The need for more cops became glaringly clear to the Antioch City Council Tuesday night following Antioch Police Chief Allan Cantando’s presentation on the state of the department and crime statistics in the city.
Violent crime cases increased 30 percent in 2012, from 818 in 2011 to 1068 in 2012, while total property crimes jumped 23 percent (by 884 cases) for a total of 4,757 last year. Arson cases were the only type to decline, dropping by five in 2012 to 51.
“To look at the data you provided is scary,” said City Councilman Tony Tiscareno. “We need to do something about this.”
Meanwhile, staffing levels – due to budget cuts – continue to plague the department, which stands currently at 1995 levels.
Although the department is authorized to employ 122 sworn positions, it’s working with a staff of 89 – one more than the department employed in 1995 when Antioch’s population was 29,000 less, requiring 34,000 fewer responses to calls for service annually.
“I don’t think people realize how much we have lost,” said City Councilmember Mary Rocha, who has served in the city’s government for more than 30 years.
In comparison, the cities of Concord, Fairfield and Richmond, all similar in size to Antioch, staff 151, 119, and 185 officers, respectively.
The effects of the staffing shortage were felt far and wide in 2012. The department made 652 fewer arrests last year than in 2011, a decrease of 13 percent, and response times increased across the board.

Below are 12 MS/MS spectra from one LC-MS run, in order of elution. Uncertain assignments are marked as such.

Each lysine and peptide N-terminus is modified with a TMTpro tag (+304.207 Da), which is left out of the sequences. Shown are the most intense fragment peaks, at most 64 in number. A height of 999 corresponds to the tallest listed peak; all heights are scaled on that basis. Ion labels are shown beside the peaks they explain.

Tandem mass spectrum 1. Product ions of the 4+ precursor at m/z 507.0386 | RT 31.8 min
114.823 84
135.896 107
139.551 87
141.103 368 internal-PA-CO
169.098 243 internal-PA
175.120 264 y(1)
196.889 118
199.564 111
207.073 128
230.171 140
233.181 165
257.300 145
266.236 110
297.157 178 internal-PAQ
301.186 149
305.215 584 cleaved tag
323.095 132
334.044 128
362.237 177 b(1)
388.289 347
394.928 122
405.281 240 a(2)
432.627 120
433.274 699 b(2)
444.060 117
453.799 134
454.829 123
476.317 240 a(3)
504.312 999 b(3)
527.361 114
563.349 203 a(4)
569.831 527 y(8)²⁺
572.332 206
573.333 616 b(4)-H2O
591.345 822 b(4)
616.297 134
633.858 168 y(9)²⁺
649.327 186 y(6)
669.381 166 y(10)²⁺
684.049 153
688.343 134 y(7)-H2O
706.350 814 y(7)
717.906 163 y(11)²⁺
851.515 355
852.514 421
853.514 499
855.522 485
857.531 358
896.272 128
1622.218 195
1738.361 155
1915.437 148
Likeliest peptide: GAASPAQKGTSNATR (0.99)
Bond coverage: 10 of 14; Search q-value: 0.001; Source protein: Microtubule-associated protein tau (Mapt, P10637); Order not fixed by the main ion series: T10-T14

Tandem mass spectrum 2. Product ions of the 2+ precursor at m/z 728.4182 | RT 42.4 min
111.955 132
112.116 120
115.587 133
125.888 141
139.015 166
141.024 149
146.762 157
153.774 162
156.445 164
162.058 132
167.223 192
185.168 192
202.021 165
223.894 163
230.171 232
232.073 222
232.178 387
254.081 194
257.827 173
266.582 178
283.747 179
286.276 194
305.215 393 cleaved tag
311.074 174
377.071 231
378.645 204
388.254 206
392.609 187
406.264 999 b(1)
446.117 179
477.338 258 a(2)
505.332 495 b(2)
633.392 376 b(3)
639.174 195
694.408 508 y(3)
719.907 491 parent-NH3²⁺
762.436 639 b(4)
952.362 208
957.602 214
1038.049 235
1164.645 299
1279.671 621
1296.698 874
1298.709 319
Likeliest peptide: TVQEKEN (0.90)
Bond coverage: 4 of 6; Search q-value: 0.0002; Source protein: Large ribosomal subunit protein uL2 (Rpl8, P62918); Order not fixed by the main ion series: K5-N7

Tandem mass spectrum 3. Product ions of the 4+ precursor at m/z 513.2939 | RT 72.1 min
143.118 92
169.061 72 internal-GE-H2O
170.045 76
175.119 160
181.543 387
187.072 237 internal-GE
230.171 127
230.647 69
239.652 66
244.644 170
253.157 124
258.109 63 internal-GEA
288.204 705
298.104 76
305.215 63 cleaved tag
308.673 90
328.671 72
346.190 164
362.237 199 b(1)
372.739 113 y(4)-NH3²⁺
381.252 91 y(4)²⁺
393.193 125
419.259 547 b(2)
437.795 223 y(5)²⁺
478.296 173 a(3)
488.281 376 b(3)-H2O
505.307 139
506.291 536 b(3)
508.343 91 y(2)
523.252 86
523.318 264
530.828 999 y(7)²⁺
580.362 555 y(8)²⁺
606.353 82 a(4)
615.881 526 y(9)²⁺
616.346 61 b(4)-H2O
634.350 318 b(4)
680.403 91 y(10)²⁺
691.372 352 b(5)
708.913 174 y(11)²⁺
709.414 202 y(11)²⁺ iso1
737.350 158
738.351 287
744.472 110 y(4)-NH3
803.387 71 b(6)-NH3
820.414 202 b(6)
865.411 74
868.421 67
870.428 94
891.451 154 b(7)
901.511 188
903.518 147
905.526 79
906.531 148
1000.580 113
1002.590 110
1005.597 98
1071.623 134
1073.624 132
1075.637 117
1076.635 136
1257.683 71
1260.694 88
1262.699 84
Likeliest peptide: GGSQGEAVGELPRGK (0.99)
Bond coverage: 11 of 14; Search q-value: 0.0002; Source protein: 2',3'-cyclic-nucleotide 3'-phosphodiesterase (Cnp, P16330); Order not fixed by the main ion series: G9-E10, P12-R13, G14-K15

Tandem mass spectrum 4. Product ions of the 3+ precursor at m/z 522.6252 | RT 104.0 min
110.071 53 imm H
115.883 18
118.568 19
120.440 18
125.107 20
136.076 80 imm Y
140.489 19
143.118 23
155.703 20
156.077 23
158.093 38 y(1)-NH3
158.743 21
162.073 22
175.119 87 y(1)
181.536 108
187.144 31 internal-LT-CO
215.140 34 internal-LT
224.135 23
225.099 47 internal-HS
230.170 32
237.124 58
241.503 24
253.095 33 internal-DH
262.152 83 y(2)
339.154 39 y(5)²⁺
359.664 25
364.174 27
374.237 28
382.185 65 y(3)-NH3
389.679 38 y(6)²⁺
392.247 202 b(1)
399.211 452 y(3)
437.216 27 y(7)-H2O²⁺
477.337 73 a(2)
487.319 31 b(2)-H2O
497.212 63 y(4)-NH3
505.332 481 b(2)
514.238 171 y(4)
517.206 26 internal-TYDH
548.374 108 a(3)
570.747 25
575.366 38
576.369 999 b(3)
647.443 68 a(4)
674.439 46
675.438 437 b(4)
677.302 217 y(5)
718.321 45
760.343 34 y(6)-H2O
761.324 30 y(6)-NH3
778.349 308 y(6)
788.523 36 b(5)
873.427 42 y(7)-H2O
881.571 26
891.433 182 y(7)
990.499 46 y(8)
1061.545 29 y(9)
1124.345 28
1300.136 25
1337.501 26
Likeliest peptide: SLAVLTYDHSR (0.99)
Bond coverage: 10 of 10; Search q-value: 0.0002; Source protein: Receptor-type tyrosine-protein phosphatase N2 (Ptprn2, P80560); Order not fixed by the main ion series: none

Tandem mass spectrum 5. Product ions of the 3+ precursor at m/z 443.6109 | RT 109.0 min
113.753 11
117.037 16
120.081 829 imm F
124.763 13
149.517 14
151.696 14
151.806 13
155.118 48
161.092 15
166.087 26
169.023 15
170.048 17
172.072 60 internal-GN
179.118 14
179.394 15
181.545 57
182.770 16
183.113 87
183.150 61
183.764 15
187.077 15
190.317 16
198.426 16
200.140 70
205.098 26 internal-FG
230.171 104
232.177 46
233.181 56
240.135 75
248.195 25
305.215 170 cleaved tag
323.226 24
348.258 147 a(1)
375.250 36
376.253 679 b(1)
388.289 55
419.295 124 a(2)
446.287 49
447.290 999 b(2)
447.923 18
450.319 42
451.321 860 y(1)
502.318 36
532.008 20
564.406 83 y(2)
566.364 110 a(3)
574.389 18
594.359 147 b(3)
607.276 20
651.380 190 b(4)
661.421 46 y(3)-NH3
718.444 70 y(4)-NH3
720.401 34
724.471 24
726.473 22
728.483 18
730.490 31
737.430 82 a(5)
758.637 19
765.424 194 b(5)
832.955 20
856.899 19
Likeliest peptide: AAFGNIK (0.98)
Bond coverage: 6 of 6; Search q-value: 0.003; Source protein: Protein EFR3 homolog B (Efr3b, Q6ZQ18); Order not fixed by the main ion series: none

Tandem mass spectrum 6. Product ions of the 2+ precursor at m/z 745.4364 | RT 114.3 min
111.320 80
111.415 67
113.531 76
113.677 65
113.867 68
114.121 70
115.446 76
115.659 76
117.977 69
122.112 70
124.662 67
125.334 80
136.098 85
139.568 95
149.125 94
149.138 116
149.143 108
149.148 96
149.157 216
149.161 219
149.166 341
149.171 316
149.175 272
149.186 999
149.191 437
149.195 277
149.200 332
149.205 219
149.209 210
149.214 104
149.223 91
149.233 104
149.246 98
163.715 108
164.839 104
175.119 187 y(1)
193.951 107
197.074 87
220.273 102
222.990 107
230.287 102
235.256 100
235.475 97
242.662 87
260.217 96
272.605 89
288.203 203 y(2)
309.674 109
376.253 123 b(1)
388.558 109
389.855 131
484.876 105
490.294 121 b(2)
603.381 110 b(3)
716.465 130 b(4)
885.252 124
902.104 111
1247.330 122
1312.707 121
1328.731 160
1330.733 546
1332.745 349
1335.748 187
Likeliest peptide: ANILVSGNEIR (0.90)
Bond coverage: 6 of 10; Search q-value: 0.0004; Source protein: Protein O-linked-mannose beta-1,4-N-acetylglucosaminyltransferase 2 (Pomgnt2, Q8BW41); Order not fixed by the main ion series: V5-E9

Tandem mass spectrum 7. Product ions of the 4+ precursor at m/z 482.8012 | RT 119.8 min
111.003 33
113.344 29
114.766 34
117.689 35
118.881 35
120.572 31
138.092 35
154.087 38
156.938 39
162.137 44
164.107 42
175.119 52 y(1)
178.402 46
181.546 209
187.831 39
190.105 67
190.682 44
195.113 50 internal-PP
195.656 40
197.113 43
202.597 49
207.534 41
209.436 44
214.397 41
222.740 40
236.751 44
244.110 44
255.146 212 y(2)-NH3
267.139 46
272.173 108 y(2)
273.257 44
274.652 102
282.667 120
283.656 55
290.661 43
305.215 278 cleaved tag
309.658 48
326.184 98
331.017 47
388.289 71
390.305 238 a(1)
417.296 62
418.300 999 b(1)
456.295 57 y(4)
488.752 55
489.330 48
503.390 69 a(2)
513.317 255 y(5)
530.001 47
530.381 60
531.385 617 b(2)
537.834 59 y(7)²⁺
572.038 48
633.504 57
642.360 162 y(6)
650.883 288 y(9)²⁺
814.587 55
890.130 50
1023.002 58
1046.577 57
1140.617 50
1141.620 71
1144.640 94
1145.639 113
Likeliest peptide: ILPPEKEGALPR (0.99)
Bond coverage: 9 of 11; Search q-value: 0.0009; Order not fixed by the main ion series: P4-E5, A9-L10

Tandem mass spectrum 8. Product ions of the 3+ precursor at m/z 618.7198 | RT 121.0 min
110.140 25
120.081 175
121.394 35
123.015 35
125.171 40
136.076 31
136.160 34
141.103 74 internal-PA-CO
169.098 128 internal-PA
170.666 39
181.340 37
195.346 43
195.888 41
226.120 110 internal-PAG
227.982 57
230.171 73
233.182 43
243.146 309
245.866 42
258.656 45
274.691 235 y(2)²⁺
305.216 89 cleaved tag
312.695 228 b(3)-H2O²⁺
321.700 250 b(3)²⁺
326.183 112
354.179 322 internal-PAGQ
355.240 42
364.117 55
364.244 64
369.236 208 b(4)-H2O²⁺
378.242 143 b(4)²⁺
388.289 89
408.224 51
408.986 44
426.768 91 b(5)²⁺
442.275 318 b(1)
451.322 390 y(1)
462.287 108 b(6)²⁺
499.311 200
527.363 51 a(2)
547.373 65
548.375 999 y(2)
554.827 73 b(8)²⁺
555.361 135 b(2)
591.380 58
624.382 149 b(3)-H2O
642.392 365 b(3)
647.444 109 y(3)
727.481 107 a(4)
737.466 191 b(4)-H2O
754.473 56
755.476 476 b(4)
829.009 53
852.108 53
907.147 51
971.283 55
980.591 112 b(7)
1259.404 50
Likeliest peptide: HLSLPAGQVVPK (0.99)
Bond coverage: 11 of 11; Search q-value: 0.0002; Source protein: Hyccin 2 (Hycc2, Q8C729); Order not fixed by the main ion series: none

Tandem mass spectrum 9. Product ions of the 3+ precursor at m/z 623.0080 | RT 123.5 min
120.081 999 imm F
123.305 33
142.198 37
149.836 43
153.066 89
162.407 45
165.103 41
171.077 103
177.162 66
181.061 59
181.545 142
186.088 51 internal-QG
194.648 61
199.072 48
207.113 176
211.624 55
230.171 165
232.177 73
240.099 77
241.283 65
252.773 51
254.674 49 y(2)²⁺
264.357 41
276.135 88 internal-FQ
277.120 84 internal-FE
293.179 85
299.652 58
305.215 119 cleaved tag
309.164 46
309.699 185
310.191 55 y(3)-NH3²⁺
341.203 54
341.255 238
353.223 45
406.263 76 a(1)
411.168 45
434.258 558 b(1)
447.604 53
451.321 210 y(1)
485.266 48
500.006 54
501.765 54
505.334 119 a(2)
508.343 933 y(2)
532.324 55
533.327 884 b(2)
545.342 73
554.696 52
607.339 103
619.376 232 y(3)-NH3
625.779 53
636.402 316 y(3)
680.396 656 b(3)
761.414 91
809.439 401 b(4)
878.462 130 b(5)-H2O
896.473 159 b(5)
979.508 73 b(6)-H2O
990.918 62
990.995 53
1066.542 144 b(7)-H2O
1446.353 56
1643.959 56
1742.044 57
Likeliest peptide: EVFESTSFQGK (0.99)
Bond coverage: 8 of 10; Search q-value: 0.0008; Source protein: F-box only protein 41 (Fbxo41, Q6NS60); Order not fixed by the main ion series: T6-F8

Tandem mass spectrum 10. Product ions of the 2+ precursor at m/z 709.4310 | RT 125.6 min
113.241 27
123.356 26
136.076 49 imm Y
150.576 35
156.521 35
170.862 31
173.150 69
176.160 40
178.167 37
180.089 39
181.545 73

In 2012, it took officers an average of 11 minutes, four seconds from the time a high-priority call was received to the time they arrived, an increase of two minutes from 2011 and three minutes from 2010. The time it took an officer to arrive to a call once it was dispatched also increased by 33 seconds to five minutes, 40 seconds in 2012.
“Eleven minutes isn’t long if you’re taking a coffee break, but if there’s a fight or something, you’re going to want officers there right away,” Cantando said.
All the while, the number of level-one calls, which the department classifies as the highest priority, increased by 11 percent to 8,805 last year compared to 7,906 the year before. The total number of calls, however, increased only 0.8 percent.
“What I’m hearing,” said Cantando, “is that people are calling but not getting the assistance they need.”
In a sign of how difficult it is to attract officers to the force, Cantando revealed that the department examined an average of 92 lateral/academy graduate applicants and 464 trainee applicants for every one hired in each category in 2012. In total, the department hired two lateral officers, two academy graduates and one trainee last year.
“This shows the public just how many people have to go through the process to get someone at the other end,” Cantando said.
The general consensus among the council and members of the public in attendance Tuesday was that the council and residents need to work together to bring officers to the force. “It’s time to start thinking outside the box,” said resident Mary Smith.
In response to the rising crime rate, Cantando unveiled separate staffing wish lists if the department were to increase sworn staff levels to the status-quo number of 123 or 144 – the number recommended by the Commission on Peace Officer Standards and Training.
Under both plans, Cantando intends to bring back the school resource program and traffic division, and dedicate sworn staff to handle problem solving and crime prevention in the community, plus homicide investigations, professional standards and other administrative duties.
The question left unanswered, however, was how the city would pay to beef up the force. It would cost $6.8 million to bring it back up to 144 sworn officers, and $3.6 million to bring it back to the status quo of 123.
“None of this is really new,” said City Councilman Gary Agopian. “This is what keeps us up at night.”
A community forum to discuss crime in the community is scheduled for Thursday, Feb. 28 at 6 p.m. in Beede Auditorium at Antioch High School.